The complaints were made last year to the Georgia Government Transparency and Campaign Finance Commission, formerly the State Ethics Commission of Georgia, by then county Commissioner Karen Bosch.
Bosch said in her complaints that the Canton and Cherokee Tea Party Patriots groups collected money and used it to sway voters on local elections and an upcoming sales tax referendum in the July 2012 elections, although the groups weren’t registered with the state for such campaigning purposes.
Leaders from both the Canton and Cherokee Tea Party groups strongly denied the complaints at the time.
But at the state ethics commission meeting Wednesday, both sets of complaints were kept alive, Holly LaBerge, executive director of the ethics commission said Thursday.
In the case of the Canton Tea Party Patriots, the commission found that “probable cause” for Bosch’s assertions did in fact exist, LaBerge said.
The complaints will now be sent to the state Attorney General for review.
In December, Canton Tea Party Chair Carolyn Cosby said that she could face a $12,000 fine from the ethics commission in the case.
Cosby said Wednesday that the fine still may be charged, but she’s not counting on it.
“At this point, I don’t expect there will be any fines when it’s over with,” Cosby said. “I think the case is much ado about nothing.”
Cosby said she was notified of Wednesday’s meeting of the ethics commission but chose not to attend.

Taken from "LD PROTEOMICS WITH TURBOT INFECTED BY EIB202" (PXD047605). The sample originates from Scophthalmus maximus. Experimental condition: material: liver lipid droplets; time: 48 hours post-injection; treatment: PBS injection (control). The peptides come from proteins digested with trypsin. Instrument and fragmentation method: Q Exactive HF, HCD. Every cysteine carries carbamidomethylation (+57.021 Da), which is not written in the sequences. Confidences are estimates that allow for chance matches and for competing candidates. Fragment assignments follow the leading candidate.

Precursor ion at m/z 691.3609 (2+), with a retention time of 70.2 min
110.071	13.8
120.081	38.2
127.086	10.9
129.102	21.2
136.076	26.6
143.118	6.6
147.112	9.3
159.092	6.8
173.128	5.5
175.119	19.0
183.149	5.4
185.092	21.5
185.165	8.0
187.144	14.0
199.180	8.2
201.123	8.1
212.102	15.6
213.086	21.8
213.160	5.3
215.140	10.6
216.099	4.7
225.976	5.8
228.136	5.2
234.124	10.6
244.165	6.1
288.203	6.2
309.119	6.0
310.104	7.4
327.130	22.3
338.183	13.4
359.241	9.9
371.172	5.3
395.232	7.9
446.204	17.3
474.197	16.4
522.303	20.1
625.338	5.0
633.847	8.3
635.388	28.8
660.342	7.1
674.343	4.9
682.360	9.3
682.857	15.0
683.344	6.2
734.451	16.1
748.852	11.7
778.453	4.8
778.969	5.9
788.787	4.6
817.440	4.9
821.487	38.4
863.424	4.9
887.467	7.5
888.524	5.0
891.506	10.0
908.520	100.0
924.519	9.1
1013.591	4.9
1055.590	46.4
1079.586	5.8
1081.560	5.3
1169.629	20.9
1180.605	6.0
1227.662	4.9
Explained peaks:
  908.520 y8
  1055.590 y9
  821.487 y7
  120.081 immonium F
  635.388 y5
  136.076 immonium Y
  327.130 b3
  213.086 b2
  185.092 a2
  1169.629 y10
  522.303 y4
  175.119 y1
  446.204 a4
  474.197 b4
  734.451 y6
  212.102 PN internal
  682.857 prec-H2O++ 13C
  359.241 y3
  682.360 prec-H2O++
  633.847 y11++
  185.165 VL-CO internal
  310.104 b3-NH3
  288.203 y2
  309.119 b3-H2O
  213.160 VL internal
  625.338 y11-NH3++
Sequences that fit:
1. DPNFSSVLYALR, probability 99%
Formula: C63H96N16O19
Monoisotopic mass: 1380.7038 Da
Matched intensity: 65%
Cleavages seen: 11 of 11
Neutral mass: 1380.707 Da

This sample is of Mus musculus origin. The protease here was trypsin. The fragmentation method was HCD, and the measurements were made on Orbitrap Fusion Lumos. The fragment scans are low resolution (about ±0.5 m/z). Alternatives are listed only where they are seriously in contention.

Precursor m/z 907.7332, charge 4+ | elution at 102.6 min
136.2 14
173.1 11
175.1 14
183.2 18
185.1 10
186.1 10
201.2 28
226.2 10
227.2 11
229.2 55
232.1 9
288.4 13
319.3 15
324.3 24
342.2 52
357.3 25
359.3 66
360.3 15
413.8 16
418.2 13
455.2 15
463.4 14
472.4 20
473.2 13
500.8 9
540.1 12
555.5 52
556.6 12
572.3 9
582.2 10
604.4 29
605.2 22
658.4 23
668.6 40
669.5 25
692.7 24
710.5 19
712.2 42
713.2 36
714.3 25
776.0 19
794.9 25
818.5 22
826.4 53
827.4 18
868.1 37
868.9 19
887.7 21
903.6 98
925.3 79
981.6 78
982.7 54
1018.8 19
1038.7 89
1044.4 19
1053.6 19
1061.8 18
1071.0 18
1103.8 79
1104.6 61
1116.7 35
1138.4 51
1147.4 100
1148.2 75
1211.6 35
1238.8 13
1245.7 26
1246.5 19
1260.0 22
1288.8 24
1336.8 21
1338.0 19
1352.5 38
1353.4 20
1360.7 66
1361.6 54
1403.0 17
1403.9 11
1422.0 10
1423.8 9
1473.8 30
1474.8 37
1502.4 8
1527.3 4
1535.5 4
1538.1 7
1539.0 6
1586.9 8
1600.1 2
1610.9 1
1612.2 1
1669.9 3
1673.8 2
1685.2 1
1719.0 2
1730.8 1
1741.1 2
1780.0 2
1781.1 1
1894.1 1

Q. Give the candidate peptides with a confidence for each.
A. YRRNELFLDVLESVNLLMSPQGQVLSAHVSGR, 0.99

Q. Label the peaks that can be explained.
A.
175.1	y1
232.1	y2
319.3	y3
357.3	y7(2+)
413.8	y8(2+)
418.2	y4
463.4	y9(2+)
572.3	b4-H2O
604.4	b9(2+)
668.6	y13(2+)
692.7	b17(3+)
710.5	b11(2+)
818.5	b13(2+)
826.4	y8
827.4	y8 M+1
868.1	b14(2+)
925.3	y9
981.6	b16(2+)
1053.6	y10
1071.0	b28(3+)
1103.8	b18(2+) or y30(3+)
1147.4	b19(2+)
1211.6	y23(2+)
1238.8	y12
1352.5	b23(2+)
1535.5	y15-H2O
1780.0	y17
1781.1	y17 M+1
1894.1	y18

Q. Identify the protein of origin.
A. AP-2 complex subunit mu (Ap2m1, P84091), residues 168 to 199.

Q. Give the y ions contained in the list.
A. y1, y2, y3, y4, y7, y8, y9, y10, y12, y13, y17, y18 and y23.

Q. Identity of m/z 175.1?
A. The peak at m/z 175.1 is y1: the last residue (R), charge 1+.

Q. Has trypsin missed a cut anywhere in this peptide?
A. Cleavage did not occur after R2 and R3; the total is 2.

She was, however, represented by her attorney, Channing Ruskell, who was a candidate for the Cherokee County Board of Commissioners and a “Tea Party Favorite,” chosen by the Canton Tea Party Patriots in the 2012 Republican primary.
Cosby said Ruskell told her that she had little to worry about after the meeting Wednesday.
The Cherokee Tea Party Patriots were also not cleared by the state ethics commission Wednesday, although the group’s leader, Conrad Quagliaroli, interpreted the board’s actions as clearing him of any wrong-doing.
The fines levied against his group were dropped, but the commission ruled the group must agree to a compliance order.
LaBerge said she could not speak to the terms of the compliance order since it hasn’t been drawn up yet.
But the fact that the complaints weren’t dismissed means that Quagliaroli’s group isn’t done with the ethics commission.
Quagliaroli appeared before the commission Wednesday and said he was pleased with the results, although he would rather have had the complaints dismissed outright.
“At least I don’t have to pay anything,” he said.